I’m remembering that my grandparent had spinning wheels and probably card brushes as well, but I never thought anything about it when I was growing up. I think my cousins have the spinning wheels now.

Anyway, it occurred to me that in my dusty dancing shoe box there was a suede brush… So I cut several, approximately, 8″ lengths of the yarn in the colors I wanted. Laying them on my design table, I raked the suede brush over the yarn. Combing one piece at a time worked best because there wasn’t a card brush or carding surface underneath. Now you may be thinking that’s a lot of work when a person could just buy roving, but I enjoyed every second of touching the yarn.

I must note here that, of course, this project is not for anyone with wool allergies. Also, using the proper carding brushes would be a plus because I think there would be fewer tiny fibers escaping and proper carding would have made the fibers felt together even better. I made one felted soap and love how it turned out. They make a very fast project and nice gift and if you are planning an art bazaar type sale they may be a good item for that. When I have the proper equipment I plan to make more and try some needle felting too. If you’re a yarn lover I would encourage you to check out the Apricot Yarn shop; Oh, and if you are or will be in San Diego, they have classes too!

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This Time of Year…

I was almost a Halloween baby having been born the day before and have always enjoyed the end of October. When our kids were little I loved making their costumes and painting their faces. My daughter is an artist and draws original cards for most special occasions around here and they usually feature a cat. The design on this little art quilt was from a birthday card she gave me a few years ago, which I enlarged, traced onto fabric, painted, layered with batik, batting and felt, then quilted. It was fun to make… I may even quilt it some more!

This tiny pumpkin is my fiber art contribution to the Halloween/Autumn festivities this year. I will be making a short video on just how I made it and later share some other projects it could be added to (Here it is on a greeting card with free-motion stitching).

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Painting Fabric Pinwheels

I rarely make patriotic art but I wanted to make pinwheels using fabric and paint and since the 4th of July is approaching this turned out to be one of those rare occasions.

I reached for the Terial Magic spray stabilizer. It worked great, making the fabric behave like paper. Here is the finished piece and the step I took to make the pinwheels…

I like how the pinwheels seem to be lifting the pot off the ground like a hot air balloon!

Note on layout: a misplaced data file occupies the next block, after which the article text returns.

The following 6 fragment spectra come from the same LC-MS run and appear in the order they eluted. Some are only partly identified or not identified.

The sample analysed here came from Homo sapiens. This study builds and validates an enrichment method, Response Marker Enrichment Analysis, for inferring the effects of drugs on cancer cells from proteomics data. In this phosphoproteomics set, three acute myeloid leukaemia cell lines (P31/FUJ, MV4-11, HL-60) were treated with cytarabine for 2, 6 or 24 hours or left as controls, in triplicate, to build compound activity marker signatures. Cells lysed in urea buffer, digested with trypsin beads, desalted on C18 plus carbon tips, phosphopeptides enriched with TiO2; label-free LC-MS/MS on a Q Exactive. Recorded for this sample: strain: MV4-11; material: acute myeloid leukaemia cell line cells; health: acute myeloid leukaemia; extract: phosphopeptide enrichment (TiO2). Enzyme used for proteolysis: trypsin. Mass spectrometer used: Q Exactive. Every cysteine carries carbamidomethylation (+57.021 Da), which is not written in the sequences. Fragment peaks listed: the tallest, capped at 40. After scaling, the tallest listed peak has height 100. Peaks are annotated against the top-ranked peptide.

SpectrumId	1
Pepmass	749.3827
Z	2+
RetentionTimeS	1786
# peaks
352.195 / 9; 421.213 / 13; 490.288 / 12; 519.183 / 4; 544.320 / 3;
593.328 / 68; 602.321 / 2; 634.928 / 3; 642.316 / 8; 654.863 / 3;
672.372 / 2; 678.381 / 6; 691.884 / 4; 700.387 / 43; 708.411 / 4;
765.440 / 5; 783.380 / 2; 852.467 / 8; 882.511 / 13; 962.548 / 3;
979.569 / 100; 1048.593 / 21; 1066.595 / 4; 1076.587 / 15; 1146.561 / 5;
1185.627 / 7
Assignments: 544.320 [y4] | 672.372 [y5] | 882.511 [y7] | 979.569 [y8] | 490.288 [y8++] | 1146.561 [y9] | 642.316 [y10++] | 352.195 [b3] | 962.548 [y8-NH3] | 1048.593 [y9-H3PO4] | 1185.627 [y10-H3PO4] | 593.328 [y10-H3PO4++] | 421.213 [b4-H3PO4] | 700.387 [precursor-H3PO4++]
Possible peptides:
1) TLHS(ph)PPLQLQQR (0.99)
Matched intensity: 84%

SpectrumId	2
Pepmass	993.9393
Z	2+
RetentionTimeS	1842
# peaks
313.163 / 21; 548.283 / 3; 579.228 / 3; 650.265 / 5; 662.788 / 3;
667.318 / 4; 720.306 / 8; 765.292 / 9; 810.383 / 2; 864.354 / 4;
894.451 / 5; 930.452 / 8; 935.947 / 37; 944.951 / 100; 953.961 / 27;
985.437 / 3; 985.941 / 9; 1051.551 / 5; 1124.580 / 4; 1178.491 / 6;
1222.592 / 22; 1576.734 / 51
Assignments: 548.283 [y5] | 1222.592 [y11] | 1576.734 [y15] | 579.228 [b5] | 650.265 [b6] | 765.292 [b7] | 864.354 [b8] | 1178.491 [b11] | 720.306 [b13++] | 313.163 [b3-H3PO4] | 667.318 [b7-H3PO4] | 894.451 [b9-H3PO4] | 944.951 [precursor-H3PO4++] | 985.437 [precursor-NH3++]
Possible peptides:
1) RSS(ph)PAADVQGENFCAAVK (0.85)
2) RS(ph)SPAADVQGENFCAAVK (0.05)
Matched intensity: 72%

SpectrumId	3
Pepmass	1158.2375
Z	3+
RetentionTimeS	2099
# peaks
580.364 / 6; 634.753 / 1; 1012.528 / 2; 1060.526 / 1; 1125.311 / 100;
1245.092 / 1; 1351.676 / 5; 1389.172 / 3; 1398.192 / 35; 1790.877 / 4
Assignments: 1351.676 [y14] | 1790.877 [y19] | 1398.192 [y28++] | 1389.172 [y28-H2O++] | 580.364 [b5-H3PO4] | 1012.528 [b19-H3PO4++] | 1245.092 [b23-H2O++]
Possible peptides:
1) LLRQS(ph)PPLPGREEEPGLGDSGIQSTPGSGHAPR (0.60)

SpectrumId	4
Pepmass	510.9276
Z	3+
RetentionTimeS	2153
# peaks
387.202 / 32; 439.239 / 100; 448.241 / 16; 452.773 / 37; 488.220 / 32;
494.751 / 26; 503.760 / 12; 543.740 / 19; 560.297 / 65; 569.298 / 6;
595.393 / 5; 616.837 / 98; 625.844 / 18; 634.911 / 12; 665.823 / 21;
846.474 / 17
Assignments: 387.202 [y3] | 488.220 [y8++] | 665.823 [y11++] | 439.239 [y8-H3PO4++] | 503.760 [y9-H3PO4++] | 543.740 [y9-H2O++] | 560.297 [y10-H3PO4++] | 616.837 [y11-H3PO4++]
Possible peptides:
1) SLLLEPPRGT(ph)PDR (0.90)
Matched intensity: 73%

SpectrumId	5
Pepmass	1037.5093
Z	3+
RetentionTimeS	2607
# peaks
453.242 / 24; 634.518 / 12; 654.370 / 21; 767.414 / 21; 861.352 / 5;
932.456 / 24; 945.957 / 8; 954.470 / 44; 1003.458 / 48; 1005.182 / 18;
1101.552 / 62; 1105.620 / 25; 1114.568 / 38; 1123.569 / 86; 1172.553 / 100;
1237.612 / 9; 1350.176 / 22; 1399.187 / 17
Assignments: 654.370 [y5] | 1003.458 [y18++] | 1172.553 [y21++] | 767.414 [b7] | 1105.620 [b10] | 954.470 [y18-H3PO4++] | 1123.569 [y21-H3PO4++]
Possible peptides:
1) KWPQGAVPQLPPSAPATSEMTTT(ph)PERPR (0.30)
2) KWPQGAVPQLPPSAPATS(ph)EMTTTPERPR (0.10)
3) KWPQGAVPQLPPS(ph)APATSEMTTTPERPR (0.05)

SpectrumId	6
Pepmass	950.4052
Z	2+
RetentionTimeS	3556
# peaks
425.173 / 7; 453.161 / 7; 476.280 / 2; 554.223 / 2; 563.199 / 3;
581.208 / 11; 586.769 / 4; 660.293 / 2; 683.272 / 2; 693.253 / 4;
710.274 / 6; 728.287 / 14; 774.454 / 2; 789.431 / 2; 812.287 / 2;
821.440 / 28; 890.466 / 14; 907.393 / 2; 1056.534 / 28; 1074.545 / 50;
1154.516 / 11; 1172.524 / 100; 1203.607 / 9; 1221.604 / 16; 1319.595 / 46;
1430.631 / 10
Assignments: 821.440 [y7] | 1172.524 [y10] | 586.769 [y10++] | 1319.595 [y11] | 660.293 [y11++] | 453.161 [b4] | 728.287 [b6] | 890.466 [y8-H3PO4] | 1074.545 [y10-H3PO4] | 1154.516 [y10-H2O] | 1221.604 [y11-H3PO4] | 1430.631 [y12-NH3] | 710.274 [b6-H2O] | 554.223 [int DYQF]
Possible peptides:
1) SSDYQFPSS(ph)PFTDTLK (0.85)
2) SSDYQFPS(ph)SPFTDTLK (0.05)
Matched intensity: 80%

I started by treating white fabric with Terial Magic and cutting three inch squares.

Apply star stickers (I made these) to treated white fabric.
Use a sponge and acrylic paint, dab over the entire surface.
Let dry (it dries quickly) and remove stars (if the stars are still sticky save for other projects).
Cut a wavy line through card stock to make the stencil.
Flip the square over and use another color paint and a sponge to dab just to one side of the stencil (for a less formal stripe).
For a more formal stripe – after cutting a curvy line in the card stock, tape the two pieces together leaving a 1/4″ gap.
Once the piece is dry fold it in half diagonally, open out and fold the other direction corner to corner again.
Now cut from the outside corners to a little past half way up on each creased line.
Bring every other corner up to the center.
I apply a piece of tape to hold while I get the thread and needle ready.
Use a needle with a double length of thread and remove the tape.
Start on the back side in the center and push the needle and thread through to the front. I like to use a thimble to help push.
Catch each point in a clockwise fashion and pull thread tight. Stitch through to the back and come up again to secure.
Grab the button and stitch it on, then flip to the back and tie off the thread.
And we have made a pinwheel!

I can imagine these being painted for many occasions or used to decorate a room. They would be fun to make with kids and glue could be used instead of needle and thread.

If you make fabric pinwheels I love to see your creations!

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Fabric Postcards!

For those of you who will be in San Diego, I will be teaching a class on Thursday, June 29, 2017 at Rosie’s Calico Cupboard quilt shop. The class title is “How to Make a Fabric Postcard.” We’ll use commercial fabric to make a basic postcard card and we’ll play with some surface design techniques to make our own fabric for another postcard.

Class cost: $45

TIME:  9 AM to 4 PM

You will need to bring a sewing machine in working order and the know-how to operate it. The machine needs to be able to make a straight stitch, zig-zag and/or decorative stitches, and free-motion quilting (i.e. feed dogs drop (or covered) and darning/hopping foot)

Complete supply list will be emailed after confirmation of payment. Payment must be made via PayPal (PP account or credit card). NOTE: If the link doesn’t work it probably means the class is full. If you would like to be added to the waiting list for a future class, please email me.

Payment must be made by June 25, 2017. If for any reason you cannot attend the class I must be notified via email on or before June 26, 2017 in order to receive a refund. After June 26, no matter the reason, no refund will be given. I reserve the right to cancel the class due to illness or personal emergency. If I have to cancel the class you would receive a full refund (or the option to be added to a waiting list for a future class).

Though this class is not affiliated with San Diego Quilt Show, their theme this year is Postcards from San Diego.  If participating in the class encourages you to make and enter a fabric postcard in the challenge – that would be great!

Please feel free to contact me with any questions.

Posted in fiber art, Lessons | Tagged , , , , , , , , | 4 Comments